188. Unfounded Worries About Leadership
About this Podcast
Ep. 188 – The one person you spend more time with than anyone else is yourself. So, it’s no surprise that your internal dialogue with yourself is also more crucial than any other conversation you could have.
In my coaching sessions, I often discover that my clients’ internal conversations are the stumbling blocks for their career success. For example, without evidence, they’ve convinced themselves that giving direct feedback will lead to being disliked by their direct reports or that holding their team accountable might brand them as a micromanager.
But here’s the truth: these worries are often more unfounded than valid. The reality often differs from the fears our internal dialogues present.
In this episode, I will share the most common unfounded worries about leadership and provide insights to help you reframe those doubts, empowering you to move forward more confidently in your leadership role.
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Episode 188 Transcript:
Ramona Shaw [00:00:00]:
Oh, I have a good one
Ramona Shaw [00:00:01]:
for you. This is episode 188 on unfounded worries about leadership. Let’s check it out.
Ramona Shaw [00:00:08]:
Here’s the question. How do you successfully transition into your 1st official leadership role, build the confidence Incompetence to lead your team successfully and establish yourself as a respected and trusted leader across the organization. That’s the question, and this show provides the answers. Welcome to The Manager Track podcast. I’m your host, Ramona Shaw, and I’m on a mission to create Workplaces where work is not seen as a source of stress and dread, but as a source of contribution, connection, and fulfillment. And this transition Starts with developing a new generation of leaders who know how to lead so everyone wins and grows. In the show, you learn how to think, communicate, and Ask ask the confident and confident leader you know you can be.
Ramona Shaw [00:00:51]:
Welcome to this episode of the manage a truck podcast. So recently in an airplane, I was flying, and I pulled up my notebook and reflected on a recent coaching conversation that I had with an executive. And I thought about something specific that this person said about preconceived notions of leadership or on leadership. And it got me thinking about what are my clients generally worried about as it relates to leadership skills and leadership approach and so forth that actually seem unfounded. The amount of worry that people have about them is unwarranted. So those unfounded worries about leadership is what we’re gonna talk about In this episode, I’m gonna try to keep this fairly short and concise. But what I do hope is that with each of them, you pause for a moment. Don’t just listen and consume, but really think about how true this might be for you And or as you’re working with other leaders or as you’re building up leaders in your team, what might be some of these worries that they carry that it’d be useful to address with them.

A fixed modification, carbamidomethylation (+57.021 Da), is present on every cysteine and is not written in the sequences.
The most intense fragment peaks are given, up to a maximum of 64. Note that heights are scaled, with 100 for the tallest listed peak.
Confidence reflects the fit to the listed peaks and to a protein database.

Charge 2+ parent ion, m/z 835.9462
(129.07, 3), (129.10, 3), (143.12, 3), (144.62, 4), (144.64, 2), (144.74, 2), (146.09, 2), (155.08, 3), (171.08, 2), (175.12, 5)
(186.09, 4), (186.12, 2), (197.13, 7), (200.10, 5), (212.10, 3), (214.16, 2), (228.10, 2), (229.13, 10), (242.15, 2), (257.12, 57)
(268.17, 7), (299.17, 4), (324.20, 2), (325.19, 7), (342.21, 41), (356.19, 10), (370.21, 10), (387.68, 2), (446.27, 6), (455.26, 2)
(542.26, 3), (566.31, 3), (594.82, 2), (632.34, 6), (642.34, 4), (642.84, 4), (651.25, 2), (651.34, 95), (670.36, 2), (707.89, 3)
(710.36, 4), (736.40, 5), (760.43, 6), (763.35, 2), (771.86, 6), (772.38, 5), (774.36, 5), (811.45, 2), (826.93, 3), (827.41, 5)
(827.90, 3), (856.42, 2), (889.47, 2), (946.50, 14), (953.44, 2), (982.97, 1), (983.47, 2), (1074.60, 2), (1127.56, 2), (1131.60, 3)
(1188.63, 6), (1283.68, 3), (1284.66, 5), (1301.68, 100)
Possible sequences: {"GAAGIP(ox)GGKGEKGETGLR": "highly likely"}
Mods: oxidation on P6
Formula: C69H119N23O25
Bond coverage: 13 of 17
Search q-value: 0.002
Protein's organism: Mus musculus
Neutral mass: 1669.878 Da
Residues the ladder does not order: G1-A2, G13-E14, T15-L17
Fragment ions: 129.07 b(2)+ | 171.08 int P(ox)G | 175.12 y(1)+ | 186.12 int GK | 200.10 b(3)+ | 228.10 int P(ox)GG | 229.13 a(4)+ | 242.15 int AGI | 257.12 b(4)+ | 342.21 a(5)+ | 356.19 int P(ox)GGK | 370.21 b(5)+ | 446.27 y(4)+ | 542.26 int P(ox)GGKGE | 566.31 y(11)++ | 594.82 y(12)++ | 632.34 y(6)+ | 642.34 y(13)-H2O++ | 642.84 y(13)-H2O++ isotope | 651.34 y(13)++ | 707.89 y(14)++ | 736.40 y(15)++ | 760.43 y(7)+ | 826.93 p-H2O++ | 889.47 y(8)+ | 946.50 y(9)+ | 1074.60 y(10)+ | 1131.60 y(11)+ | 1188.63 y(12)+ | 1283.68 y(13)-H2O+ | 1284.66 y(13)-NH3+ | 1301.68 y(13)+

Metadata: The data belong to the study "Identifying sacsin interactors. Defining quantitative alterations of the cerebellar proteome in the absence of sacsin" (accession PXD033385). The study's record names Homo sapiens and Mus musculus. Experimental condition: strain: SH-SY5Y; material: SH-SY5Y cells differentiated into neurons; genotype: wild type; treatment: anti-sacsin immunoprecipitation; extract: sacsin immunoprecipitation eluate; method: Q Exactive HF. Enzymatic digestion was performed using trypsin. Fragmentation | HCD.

Ramona Shaw [00:01:57]:
Okay. Let’s dive right in. There are 5 in total. I’m gonna go 1 by 1. The first one is that we worry about being seen as lazy and not doing enough. Very common one. If you appreciate leaders who pull up their sleeves and who are present and engaged and work and collaborate with the team, and you don’t like when a leader sort of is the first one to clock out and the last one to clock in and seems really detached and disengaged and absent, cancels meetings left and right. If that’s something that bothers you, You’ll likely not want to be appear to anyone ever as such kind of leader.
Ramona Shaw [00:02:43]:
And so the chances are that when you’re in meetings all day or when you assign tasks or tickets or work or projects To your team and your load looks really small compared to everyone else’s, that you start to worry that other people look at your workload or they look at your work schedule, And they think you’re lazy or you’re absent or you’re not willing to do the work that you’re delegating out to the rest of the team. The worry in itself seems valid. Right? Yes. When we’re not engaged and present and working alongside our team, we could be seen as lazy. The problem here, and you’ll see this, this actually applies to almost all of them, is that the people who worry about it are not the people who would ever be the absent manager. The manager who cancels meetings left and right or on short notice or doesn’t show up or is the 1st one to leave and last one to come, Those leaders are not worried about being seen or being perceived as lazy, disengaged, unwilling to do the work. They don’t care. So if you’re worried about it, chances are really high.
Ramona Shaw [00:03:57]:
You are are not being perceived that way. Now if you actually and again, here’s a little side mark. Unless you’ve received feedback, direct feedback from either your manager or from your team that they perceive you to be insufficiently engaged. If you feel like you are not doing as much as a team is, Take a step back and ask yourself, should you, as the leader or the manager, be doing the same amount of work? And the Likelihood, and I don’t know your situation, but with everyone I’ve ever worked with 1 on 1 on this, the answer is a clear and resounding no. You should not. And the fact that you think you should is on you, and no one else has put that expectation in you. Not your team is expecting it, and not your boss is expecting it. If your team starts to feel like or wonder what you’re doing all day, It’s likely not that you’re not willing to do the hard work.